Tuesday, June 29, 2010

The Bitch of Technicolor

In the early days of Hollywood's budding love affair with Technicolor, studios and producers were chomping at the bit to use the process.  Filming in Technicolor wasn't as simple as slapping a cassette of color film in the camera and filming much like we Luddites swap out Black and White Film for Color film in our 35mm SLR's.  The early Technicolor process used special cameras, loaded rolls of film that were shot and then processed into a finished product.

As part of the agreement that enabled studios and producers to use the Technicolor process, the contracts stipulated that a Technicolor specialist was required to advise the production on "color" and its correct use.  That job was held by one Natalie Kalmus, the ex-wife of Herbert Kalmus, one of the developers of the Technicolor process.  Every Technicolor film made until 1948 was subjected to her "advice" and they all include her name in the rolling credits.

Natalie's job was at advising producers and studio on set colors, wardrobe and lighting requirements, the idea being that Technicolor did not want a dull or harsh film to sully its fine reputation.  However, Natalie took her role to the extremes, and frequently meddled in production decisions, overruled wardrobe decisions and set decorations.  Obsessed with minutia, and the possessor of very profound personal tastes, Kalmus was known to interject her own sensibilities and preferences, Technicolor's limitations be damned.  She hated complicated color pallets, and dispised tertiary colors often outlawing "mulberry" and "teal" in favor of "lavender" and "green".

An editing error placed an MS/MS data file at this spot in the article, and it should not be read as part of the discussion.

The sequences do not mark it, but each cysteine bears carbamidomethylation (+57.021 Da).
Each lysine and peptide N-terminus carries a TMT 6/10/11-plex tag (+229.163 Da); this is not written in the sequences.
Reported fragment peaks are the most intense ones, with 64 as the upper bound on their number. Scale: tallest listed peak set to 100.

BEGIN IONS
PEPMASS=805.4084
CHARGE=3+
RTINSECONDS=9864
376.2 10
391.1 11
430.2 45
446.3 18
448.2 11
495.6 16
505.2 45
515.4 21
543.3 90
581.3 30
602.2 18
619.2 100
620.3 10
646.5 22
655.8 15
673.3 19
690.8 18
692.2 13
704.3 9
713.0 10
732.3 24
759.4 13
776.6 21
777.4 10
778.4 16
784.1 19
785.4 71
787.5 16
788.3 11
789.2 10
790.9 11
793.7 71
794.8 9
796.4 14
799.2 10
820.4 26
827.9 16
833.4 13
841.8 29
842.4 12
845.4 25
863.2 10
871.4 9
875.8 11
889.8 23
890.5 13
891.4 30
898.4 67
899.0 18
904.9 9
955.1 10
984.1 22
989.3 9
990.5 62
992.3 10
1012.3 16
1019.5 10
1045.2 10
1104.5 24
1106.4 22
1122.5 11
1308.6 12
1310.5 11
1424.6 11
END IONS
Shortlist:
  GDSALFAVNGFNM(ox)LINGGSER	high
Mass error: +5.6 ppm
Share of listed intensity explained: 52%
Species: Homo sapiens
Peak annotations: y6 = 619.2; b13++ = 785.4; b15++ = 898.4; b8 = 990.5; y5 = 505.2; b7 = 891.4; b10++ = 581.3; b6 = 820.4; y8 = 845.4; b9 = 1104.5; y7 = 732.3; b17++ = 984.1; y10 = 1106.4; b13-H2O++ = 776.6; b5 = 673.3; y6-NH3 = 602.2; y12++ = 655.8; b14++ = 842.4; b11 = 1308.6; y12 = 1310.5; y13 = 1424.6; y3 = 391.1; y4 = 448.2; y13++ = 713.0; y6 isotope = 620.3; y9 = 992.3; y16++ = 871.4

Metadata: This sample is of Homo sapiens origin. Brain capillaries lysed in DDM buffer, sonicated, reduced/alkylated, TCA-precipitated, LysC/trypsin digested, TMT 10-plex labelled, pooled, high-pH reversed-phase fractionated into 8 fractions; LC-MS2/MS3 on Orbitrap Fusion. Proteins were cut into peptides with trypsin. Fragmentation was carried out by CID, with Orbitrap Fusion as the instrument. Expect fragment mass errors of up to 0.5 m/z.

She fought with William Cameron Menzies on set designs, haggled with casting offices over the color of extras hair that they were sending over.  She fought with David O. Selznick on the Gone With the Wind set designs and the use of mustard yellow gimp trim in the confederate soldiers uniforms.  When Selznick provided her with the pallet provided by leading historians, she scoffed and insisted that the color, which she hated, would be distractive on screen (he over ruled her). 

Said one director of Natalie's meddling: "Had (Walt) Disney been forced to follow her direction, Snow White's pale pink lips would have bit into a sea foam green apple."

According to Wikipedia, "Director Vincente Minnelli recalled of making Meet Me in St. Louis, 'My juxtaposition of color had been highly praised on the stage, but I couldn't do anything right in Mrs. Kalmus's eyes.' " 

Director Allan Dwan was more blunt: 'Natalie Kalmus was a bitch.'

She was also known to show up on the sound studio, and after harrassing the production crew on lighting, and her special brand of sunshine to the actors giving acting direction to leading ladies and gentleman, as well as critiques on their skills. 

A real charmer, that Natalie.

That she ruled with an iron fist did her no good when push came to shove.  She was terminated from Technicolor when she sued the company in 1948.  Upon hearing that her reign of terror was over, one Hollywood producer sent a flood of Red Roses to the company offices in a celebratory gesture. She built few bridges in Hollywood and could muster no sympathy for involuntary termination. Natalie went onto design furniture and interiors, but her contribution to film is largely ignored.

So when you see any Technicolor film made between the early 1930s and 1948, watch for the credits and wait for Natalie's name to appear, and think about her contributions to early "color" motion pictures, and the royal headache that she was on set.


  1. You can understand why ol' Herbert dumped her!

  2. It always amazes me how sometimes the seemingly all powerful studio heads and producers had their hands tied in the strangest ways, by the strangest people.

    Wonderful essay, Cookie.

  3. Great story. Years ago I went to an exhibition at MOMA and they had a lot of her work, little cards with her notes and everything. It was fascinating.

  4. i don't recall if we discussed the TV she designed, did we?

  5. The asymetical cases. They do have a nice shape. I did find the article below on the challenges of color, but Natalie is oddly missing